It has been argued that decorative elements do not contribute to the information of a document, and should be presented with an empty text equivalent (Clark, 2001, 2003; Coombs, 2005; Flavell, 1994; Lynch & Horton, 2002; Willison, 2004). It has been argued, however, that in some cases eye-candy can be useful to the reader by making the document distinct rather than enhancing the document content. A sighted person might assist a friend looking for an article that has a picture of a panda bear in the top right corner. This allows the sighted searcher to quickly scan articles without requiring language processing. In the case of a blind person guiding a sighted person to the document, if no information about the page decoration is available, such cues cannot be provided.

Informational element meta-information

The element meta-information might include a wide range of information. In a description of a photograph where the document information is of an interaction in the foreground (“A man helping a child get a drink of water from a drinking fountain”), the meta-information might include the information that the drinking fountain is near the edge of the Grand Canyon, that it is a sunny day, and that a flock of birds is flying over. None of this is relevant to the surrounding document on intergenerational assistance though the visual context may convey that assistance is needed everywhere.

A “fully accessible” electronic document should include a link to a “document description.” The reader would be able to follow this link to find a description of the appearance or sound of the document. Such a description might include a description of the placement of non-text element and possibly text elements such as headings or tables on the page. In addition, an “i-link” should be included where decorative or informational elements are placed to describe them.

 One complex example of element meta-information can be found in the inclusion of institutional or corporate logos as decorative elements in a document. The logo might well have a great deal of symbolism to the company. In such a case, the best text equivalent for a logo might well be the name of the company acting as a link to the corporation’s “About Us” page.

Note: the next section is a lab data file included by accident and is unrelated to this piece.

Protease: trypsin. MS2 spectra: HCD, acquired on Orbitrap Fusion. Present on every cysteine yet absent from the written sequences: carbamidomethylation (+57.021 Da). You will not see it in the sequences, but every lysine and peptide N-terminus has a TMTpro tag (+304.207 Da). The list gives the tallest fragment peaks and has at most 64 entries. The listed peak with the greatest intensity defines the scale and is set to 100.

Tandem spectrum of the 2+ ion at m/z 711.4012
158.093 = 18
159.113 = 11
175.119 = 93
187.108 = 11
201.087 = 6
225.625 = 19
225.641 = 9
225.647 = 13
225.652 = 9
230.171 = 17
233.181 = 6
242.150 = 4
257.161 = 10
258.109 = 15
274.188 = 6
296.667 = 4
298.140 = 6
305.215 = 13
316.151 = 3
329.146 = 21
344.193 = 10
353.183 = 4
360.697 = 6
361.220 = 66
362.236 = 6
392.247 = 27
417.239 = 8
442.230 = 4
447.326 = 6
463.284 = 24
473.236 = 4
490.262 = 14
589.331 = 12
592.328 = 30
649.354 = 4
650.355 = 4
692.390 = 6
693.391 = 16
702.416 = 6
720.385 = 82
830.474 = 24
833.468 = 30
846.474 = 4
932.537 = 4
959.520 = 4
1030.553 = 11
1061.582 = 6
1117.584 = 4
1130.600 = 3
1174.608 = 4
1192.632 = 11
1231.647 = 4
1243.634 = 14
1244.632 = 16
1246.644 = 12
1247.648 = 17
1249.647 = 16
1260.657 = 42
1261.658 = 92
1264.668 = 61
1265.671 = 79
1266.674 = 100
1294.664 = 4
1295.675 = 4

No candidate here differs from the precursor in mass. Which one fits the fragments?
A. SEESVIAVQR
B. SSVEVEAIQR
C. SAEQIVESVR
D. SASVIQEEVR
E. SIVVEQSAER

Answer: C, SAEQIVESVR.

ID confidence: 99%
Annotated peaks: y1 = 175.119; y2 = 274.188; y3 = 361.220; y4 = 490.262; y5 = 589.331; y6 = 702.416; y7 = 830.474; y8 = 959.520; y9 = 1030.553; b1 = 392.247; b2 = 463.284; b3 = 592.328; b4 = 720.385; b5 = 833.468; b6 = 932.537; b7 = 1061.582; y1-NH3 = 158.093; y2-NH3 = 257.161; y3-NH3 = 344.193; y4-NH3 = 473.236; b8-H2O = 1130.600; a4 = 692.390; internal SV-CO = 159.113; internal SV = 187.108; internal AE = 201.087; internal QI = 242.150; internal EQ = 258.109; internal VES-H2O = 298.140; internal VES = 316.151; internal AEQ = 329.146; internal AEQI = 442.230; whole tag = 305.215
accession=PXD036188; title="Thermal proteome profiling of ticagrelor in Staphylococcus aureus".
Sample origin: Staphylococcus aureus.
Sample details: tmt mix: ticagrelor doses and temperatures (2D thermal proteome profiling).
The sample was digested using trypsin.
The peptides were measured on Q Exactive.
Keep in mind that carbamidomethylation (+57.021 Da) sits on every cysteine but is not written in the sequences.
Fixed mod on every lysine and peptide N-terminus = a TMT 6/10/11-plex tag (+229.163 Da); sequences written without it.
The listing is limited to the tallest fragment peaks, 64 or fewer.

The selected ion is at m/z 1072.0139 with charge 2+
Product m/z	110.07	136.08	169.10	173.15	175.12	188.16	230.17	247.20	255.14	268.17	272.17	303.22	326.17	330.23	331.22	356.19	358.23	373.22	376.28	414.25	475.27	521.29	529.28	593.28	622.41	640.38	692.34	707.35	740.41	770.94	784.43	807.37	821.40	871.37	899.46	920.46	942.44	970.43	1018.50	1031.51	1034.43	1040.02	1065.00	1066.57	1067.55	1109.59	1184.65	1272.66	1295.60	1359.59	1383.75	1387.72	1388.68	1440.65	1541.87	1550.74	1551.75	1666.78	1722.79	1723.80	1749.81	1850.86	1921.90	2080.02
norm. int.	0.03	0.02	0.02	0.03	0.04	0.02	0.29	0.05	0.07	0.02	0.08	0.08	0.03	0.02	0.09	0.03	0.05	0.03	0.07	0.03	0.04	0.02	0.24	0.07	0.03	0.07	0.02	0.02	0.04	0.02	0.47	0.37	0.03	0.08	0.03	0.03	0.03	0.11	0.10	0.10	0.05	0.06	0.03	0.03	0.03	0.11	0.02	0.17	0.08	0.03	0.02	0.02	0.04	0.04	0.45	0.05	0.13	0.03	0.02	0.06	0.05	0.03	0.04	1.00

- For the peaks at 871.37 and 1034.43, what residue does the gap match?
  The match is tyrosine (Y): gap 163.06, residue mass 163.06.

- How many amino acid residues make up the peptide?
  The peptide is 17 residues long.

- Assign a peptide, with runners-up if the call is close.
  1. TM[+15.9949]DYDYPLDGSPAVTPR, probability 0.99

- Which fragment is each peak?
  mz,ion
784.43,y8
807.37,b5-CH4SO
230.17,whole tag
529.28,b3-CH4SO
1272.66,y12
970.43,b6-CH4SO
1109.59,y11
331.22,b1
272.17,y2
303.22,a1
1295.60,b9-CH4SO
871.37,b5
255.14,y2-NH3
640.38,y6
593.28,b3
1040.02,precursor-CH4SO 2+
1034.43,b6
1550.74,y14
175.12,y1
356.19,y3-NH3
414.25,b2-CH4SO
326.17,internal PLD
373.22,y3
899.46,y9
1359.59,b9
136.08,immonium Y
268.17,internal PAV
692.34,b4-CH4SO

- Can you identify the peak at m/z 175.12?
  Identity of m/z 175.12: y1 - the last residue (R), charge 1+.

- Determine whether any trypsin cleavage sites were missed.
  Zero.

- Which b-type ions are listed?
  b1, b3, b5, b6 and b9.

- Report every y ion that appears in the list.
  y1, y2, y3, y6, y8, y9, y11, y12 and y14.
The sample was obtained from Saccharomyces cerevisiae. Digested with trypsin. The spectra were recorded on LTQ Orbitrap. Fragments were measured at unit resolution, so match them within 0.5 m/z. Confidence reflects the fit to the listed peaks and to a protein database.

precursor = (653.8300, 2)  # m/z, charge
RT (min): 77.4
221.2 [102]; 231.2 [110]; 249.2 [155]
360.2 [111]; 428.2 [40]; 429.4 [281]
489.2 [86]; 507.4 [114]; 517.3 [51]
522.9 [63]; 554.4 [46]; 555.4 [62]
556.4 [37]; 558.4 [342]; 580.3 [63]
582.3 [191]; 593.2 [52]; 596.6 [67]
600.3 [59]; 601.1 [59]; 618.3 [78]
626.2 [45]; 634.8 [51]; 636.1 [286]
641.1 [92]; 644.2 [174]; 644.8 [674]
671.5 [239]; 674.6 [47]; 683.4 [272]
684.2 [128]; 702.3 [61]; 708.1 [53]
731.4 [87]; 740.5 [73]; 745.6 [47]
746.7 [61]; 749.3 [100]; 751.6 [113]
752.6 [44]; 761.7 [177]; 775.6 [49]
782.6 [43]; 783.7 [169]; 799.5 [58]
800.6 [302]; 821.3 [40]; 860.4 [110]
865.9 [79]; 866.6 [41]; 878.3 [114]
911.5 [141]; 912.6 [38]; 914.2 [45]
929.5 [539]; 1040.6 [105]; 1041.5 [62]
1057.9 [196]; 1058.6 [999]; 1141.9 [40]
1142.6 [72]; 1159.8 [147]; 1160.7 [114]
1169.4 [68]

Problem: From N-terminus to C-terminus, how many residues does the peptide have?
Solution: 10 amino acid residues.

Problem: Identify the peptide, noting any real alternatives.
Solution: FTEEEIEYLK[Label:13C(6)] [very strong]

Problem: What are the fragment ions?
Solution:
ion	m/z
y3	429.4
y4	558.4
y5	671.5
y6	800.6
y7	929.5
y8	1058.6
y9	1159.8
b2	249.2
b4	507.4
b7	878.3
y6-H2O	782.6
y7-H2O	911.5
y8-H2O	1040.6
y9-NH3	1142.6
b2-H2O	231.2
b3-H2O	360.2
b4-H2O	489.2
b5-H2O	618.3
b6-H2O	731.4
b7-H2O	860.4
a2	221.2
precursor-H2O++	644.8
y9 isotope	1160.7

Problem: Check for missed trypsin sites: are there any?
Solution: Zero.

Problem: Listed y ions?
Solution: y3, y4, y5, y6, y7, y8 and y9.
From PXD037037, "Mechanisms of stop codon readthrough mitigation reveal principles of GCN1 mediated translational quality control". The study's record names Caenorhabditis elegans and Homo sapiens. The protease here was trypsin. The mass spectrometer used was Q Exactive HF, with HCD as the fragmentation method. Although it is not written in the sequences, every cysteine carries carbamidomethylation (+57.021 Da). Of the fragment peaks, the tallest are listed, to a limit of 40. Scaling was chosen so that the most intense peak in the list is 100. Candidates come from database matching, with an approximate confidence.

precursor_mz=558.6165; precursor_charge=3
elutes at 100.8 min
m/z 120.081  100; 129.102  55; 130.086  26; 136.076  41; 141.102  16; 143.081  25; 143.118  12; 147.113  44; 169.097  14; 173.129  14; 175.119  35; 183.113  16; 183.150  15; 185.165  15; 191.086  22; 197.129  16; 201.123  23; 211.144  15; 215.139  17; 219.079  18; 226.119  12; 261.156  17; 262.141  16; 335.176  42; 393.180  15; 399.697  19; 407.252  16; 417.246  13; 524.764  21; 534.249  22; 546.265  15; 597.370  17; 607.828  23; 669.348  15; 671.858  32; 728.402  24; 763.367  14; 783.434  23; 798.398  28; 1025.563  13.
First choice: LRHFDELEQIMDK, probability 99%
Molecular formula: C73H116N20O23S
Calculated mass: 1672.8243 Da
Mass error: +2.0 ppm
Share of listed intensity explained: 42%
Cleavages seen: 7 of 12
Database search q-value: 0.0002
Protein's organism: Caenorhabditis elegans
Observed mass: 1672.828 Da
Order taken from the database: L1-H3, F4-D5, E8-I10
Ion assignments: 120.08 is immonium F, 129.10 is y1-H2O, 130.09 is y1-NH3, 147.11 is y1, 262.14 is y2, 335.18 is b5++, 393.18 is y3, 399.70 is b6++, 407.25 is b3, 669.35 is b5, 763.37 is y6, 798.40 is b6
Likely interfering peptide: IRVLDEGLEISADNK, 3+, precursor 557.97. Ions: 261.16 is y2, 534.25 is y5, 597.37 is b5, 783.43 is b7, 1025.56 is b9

However, because this information is not desired by all readers, and constitutes cognitive noise to some, it should be provided in a way that allows the reader to access it electively. We suggest that authors include an element description that is similar to the document description as a long-description, linked from the long-description of the non-text element.


The proposed standard for text equivalents recognizes three categories of alt-text: inline, out-of-flow, and meta information.

Key to implementing these three types is that non-text equivalent descriptions should be multi-leveled. Information that is required to interpret a sentence in a document should be provided seamlessly and immediately. The person using an alternative representation should be essentially unaware of the change. Information that is important to the document, but that is not part of the narrative flow should be indicated in the flow, with links to the additional information that can be followed at the reader’s discretion. Authors and publishers should not assume that only one level of description is necessary or that non-text equivalent descriptions are only necessary for the traditional photograph or figure.


  1. Clark, J. (2001). World Wide Web access and information apartheid.   Retrieved Nov. 8, 2005, from http://www.joeclark.org/wwwaccess.html
  2. Clark, J. (2003). Building Accessible Websites. Indianapolis: New Riders.
  3. Coombs, N. Good Distance Learning Principles.   Retrieved April 25, 2005, from http://easi.cc/media/trans/tncsndl.htm
  4. Flavell, A. J. (1994, March 2, 2007). Use of ALT texts in IMGs.   Retrieved Jan. 8, 2008, from http://htmlhelp.com/feature/art3.htm
  5. Letourneau, C., & Vanderheiden, G. C. (1999). Web Content Accessibility Guidelines 1.0.   Retrieved Jan. 8, 2008, from http://www.w3.org/TR/1999/WAI-WEBCONTENT-19990505/
  6. Lynch, P. J., & Horton, S. (2002). Web Style Guide: Basic Design Principles for Creating Web Sites (2nd ed.): Yale University Press.
  7. Willison, S. (2004). Writing good ALT text.   Retrieved Jan. 8, 2008, from http://www.gawds.org/show.php?contentid=28


The ACCESS-ed Project is supported in part by the U.S. Department of Education’s office of Post-secondary Education, PR/Award #P33A050090. The opinions contained in this publication are those of the grantee and do not necessarily reflect those of U.S. Department of Education.

Author Contact Information

Denis Anson, MS, OTR
Director of Research and Development
Assistive Technology Research Institute
Misericordia University
Dallas, PA 18612